Most fires can be avoided, Portland Fire & Rescue officials say.
See the devastating results of two such blazes …
After knocking down the fire, Portland Fire & Rescue firefighters move inside on the 10400 block of NE Morris St. to finish extinguishing the blaze that stared in the front-room.
Story and photos by David F. Ashton
The stillness of the frigid night in Parkrose Heights was shattered late Friday night, January 18, by the sound of wailing and whooping sirens and flashing emergency lights a little after midnight.
Trucks and engines from Portland Fire & Rescue Stations 12, 2, 7, and 30 were racing to a house fire the 10400 block of NE Morris Street. “The fire was ripping so strongly,” a firefighter on the first-arriving truck told us, “you could see it lighting up the sky from NE 102nd Avenue.”
Firefighters, dressed in their heavy turnouts, haul saws up to the roof to cut holes for ventilation and to put out fire that extended to the attic.
Fire lights the sky
Portland Fire & Rescue Battalion Chief C4, Jay Olson, agreed, “The fire was going pretty good. I’m sure the firefighters saw it from a long way away. The front part of the house was fully involved in flames upon arrival. The firefighters quickly knocked down the fire.”
Flames from the front of the house traveled to the back of the home, Olson told us on scene. “The smoke traveled throughout the entire structure.”
This fire presented a challenge Olson added. “Firefighters had to cut in to the roof, tear down ceilings, and go through walls to extinguish the fire.” Firefighters tended the ruins of the house until 5:30 a.m.
Fortunately, fire crews discovered all the occupants had escaped with their dog, said the Battalion Chief.
Although firefighters arrived minutes, one look at this photograph will show how intensely the fire ripped through this Parkrose Heights home.
Escapes midnight blaze
We approached people standing on the curb across from the smoldering home; firefighters suggested they were the neighbors who called in the alarm. We asked what they saw when the called in the alarm.
“Ah, well, actually, it’s our house,” said Josh Schrader. “We haven’t been living here all that long.”
Schrader continued, “My dog woke me up. It let me know there was something going on in the living room. As I was making my way down the stairs I could smell something burning. I got to the living room and I could see that stuff we had in the living room was on fire. I turned around and got everyone out.”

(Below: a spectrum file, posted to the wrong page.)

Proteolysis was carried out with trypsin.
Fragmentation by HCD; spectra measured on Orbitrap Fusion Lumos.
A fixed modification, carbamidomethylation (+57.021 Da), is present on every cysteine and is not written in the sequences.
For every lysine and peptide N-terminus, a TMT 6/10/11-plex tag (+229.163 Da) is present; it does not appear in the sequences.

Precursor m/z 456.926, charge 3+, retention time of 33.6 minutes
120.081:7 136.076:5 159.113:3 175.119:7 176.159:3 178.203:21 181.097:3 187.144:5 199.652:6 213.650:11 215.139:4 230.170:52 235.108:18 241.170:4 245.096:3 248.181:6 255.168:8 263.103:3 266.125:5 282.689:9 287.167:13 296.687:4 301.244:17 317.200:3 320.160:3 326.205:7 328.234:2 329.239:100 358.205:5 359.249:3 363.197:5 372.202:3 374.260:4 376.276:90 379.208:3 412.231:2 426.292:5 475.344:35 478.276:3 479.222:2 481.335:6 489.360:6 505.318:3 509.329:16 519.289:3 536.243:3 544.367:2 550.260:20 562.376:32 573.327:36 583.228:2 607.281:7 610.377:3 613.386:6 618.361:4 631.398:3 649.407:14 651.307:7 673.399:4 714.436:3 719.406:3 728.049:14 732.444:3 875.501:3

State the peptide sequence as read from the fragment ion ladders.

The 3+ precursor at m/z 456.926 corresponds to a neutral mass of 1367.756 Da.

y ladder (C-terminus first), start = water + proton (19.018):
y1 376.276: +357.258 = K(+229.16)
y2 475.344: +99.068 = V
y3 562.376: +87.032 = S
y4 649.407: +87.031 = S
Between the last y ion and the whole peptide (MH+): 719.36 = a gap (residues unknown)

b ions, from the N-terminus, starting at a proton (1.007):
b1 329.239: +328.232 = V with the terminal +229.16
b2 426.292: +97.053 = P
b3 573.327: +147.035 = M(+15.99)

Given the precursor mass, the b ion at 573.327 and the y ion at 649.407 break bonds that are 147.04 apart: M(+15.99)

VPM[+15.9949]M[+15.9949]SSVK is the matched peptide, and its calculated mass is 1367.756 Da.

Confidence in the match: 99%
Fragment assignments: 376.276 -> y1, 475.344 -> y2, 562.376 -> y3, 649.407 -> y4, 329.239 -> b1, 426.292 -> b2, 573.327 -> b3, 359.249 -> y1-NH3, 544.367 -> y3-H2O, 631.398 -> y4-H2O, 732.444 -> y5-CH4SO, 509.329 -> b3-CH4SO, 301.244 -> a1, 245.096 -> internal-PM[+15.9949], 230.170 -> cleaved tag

Firefighters pull down the ceiling to make sure all of the fire has been completely extinguished.
The homeowner paused to look for their kitten, and said he couldn’t find it. “I didn’t think we had much time.” Schrader gestured to the woman wrapped in a blanket standing next to him. “Me and her, we made it out with what were wearing.”
Although we didn’t press Schrader, he volunteered, “One good thing is all my fishing gear is in the trailer in the driveway! It’s OK.”
Although the fire was put out quickly, crews remained on the scene looking for flair-ups until 5:30 that morning.
Lessons to be learned
Fire Investigators could not determine if there was a working Smoke Alarm in the home. The cause of the fire was a malfunctioning baseboard heater, which ignited nearby combustible materials.
About this fire, Portland Fire & Rescue spokesman Lt. Dave Centers asked us to remind readers: “Always give any heater or heating device (including hot water heaters) at least 16 to 18 inches of clearance. Do not store or pile combustible materials (paper, clothing, wood, etc.) in these spaces.”
Friday Fire #2
As the other crews pull up, they find the fire was put out quickly by the crew of Truck 11.
A week later, on Friday January 25 – the report of another house fire, in outer East Portland, came in at 1:21 p.m. One minute after the call came in, Portland Fire & Rescue Truck 11 pulled up to the burning home in the 5100 block of SE 85th Avenue, a couple of blocks south of Eastport Plaza.
Pumping water directly from the tank in their engine, the Truck 11 crew rushed in and attacked the fire.
This is the charred room the firefighters saw when the looked in the window.
With minutes, units from Stations 25, 19, and 29 joined their comrades – but the fire was already out, and the damage was done.
The house didn’t look damaged when we arrived. “It looks like a bedroom fire,” said Battalion Chief C3, Pat Davies.
The firefighters removed a burned door and some charred furniture as they “overhauled” [looking for embers and removing burnt material] the bedroom. Burned material is at the feet of the firefighters.
A gentleman talking with fire officials at the home stopped and told us his daughter lived at the house. “I think my granddaughter was playing with matches or a lighter in the bedroom.”
“Damage was extensive enough, to force the two adults and three kids to be displaced from the home,” reported Portland Fire & Rescue spokesperson Kim Kosmas. “The investigator determined that the fire was started by a youth playing with a lighter.”
A Portland Fire & Rescue fire inspector talks with a gentleman who identified himself as the father of the one of the residents of the house.
Lesson to be learned
“Kids are fascinated by fire,” Kosmas told us. “Parents must teach their children that fire is a powerful, destructive force. And, it helps to keep lighters and matches out the reach of small children.”
© 2008 David F. Ashton ~ East Portland News Service